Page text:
SAG-AFTRA election board finds KTLA, Modine-led group broke rules
A SAG-AFTRA national election committee has found that a candidate interview conducted by KTLA journalist Sam Rubin violated its rules.
The committee concluded that Rubin’s Aug. 4 interview of SAG-AFTRA secretary-treasurer candidate Joely Fisher on the L.A.-based TV network breached a federal law that prohibits employer resources from being used to promote candidates during an election.
Rubin is running for a seat on SAG-AFTRA’s Los Angeles board as part of the same slate — known as Membership First — backing Matthew Modine, who is running for president, and Fisher.
The committee said that even though Rubin disclosed on his KTLA show his candidacy and affiliation with Membership First , his interview with Fisher on KTLA’s airtime was a violation.
“By permitting an employee running for office to interview and promote a candidate running on the same slate during work time, while displaying the MF campaign logo and website address during the interview, KTLA crossed the line,” the committee said.
Rubin declined to comment, as did a spokesperson for KTLA.
A legal advisor to Modine said the allegation was baseless.
“The election committee, which is made up entirely of members selected by outgoing SAG-AFTRA president Gabrielle Carteris, who is the leader of Unite for Strength, is being used as nothing more than a political bludgeon against Membership First and this election,” said Robert Allen, partner at law firm Glaser Weil.
Modine, known for portraying Private Joker in the 1987 film “Full Metal Jacket,” is running against “The Nanny’s” Fran Drescher in an election that will be decided next month by the guild’s 160,000 performers, actors and broadcast journalists.
The committee’s decision followed a protest filed earlier this month by the Unite For Strength group, which dominates the union and is backed by Carteris, who is not seeking re-election.
“As someone who cares deeply about our union, I am so disheartened to learn Membership First either willfully broke the law or they have a blatant misunderstanding of the law,” SAG-AFTRA Secretary-Treasurer Camryn Manheim, one of the members who filed the protest, said in a statement. “It raises serious questions about their ability and fitness to lead our union.”
Fisher said the claim was spurious and noted that Drescher had conducted high-profile media interviews.
“She’s a famous person using the media,” Fisher said. “We are attempting to do the same thing.”
In July, Carteris, the “Beverly Hills 90210” star, declared her support for Drescher and running mate Anthony Rapp, a veteran TV, film and theater actor running for national secretary-treasurer. Carteris defeated Modine in 2019, after a highly contentious campaign that highlighted deep divisions in the union, which remain.
Modine and his supporters argue that the current leadership negotiated weak contracts and adopted changes that cost members healthcare coverage.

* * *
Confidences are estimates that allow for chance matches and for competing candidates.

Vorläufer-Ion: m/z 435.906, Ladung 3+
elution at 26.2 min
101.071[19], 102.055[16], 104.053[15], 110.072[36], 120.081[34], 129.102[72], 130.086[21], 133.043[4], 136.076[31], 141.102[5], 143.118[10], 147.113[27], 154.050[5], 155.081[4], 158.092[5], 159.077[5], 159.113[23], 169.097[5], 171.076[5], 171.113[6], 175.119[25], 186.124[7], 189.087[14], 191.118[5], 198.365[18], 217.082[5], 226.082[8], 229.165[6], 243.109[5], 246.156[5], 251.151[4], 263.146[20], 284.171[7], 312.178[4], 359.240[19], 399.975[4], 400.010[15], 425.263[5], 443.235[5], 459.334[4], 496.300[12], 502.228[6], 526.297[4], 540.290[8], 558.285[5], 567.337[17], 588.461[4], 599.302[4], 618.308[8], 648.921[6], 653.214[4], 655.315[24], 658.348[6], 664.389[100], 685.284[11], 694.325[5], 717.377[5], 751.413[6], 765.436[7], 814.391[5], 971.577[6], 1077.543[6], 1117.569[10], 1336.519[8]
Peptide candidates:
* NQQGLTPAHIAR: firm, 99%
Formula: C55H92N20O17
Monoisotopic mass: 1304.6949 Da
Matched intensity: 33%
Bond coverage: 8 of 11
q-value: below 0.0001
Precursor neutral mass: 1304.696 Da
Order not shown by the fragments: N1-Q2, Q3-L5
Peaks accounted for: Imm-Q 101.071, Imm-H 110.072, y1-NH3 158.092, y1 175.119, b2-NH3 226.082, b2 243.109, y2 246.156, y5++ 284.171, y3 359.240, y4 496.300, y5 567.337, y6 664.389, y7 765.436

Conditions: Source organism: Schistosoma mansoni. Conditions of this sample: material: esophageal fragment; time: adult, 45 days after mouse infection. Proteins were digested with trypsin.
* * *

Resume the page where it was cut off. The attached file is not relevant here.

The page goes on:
The election has attracted stars on both sides. Sharon Stone is running as a national board member on the Membership First slate. Tom Hanks is among the big names who threw his weight behind Unite for Strength.
Federal labor prohibits union candidates from receiving and using cash or in-kind contributions from any employer. According to a U.S. Department of Labor manual, “no employer may contribute cash or anything of value to the campaign of any candidate.”
The question of how resources are used in the SAG-AFTRA elections has come up before.
When he previously ran for election, Modine was criticized by labor law experts and opponents for using videos made for him at no cost for his election campaign by the for-profit school New York Film Academy, according to a Times report.
NYFA promoted Modine and his candidacy and produced the videos ahead of the election, won by Carteris. The school and Modine’s campaign acknowledged that NYFA provided the videos to him for free but denied they did anything wrong. A spokesman for Modine at the time said the videos were not a legal violation because they were intended as public service announcements and were educational, not political.
The election committee said this week it considered the time, tone and content of the broadcasts, noting both interviews took place at times that could have influenced the election — shortly after ballots were sent to members on Aug. 3 and before the Sept. 2 deadline for members of Hollywood’s biggest union to submit their votes.
The committee also considered that the interviews took place using KTLA resources, an employer, and a journalist, Rubin, who was not neutral. Moreover, during the interview Fisher made comments that denigrated rival candidates, it said, adding that requests for equal airtime by members of the Unite for Strength group were denied by KTLA.
Additionally, the committee said it encouraged KTLA to post a statement during its airtime and on its website that it was providing access to Unite for Strength members to cure a federal labor law violation.
If KTLA does not provide equal access and issue a statement, the committee said it will have to determine whether the violation had an impact on the election once the ballots are counted.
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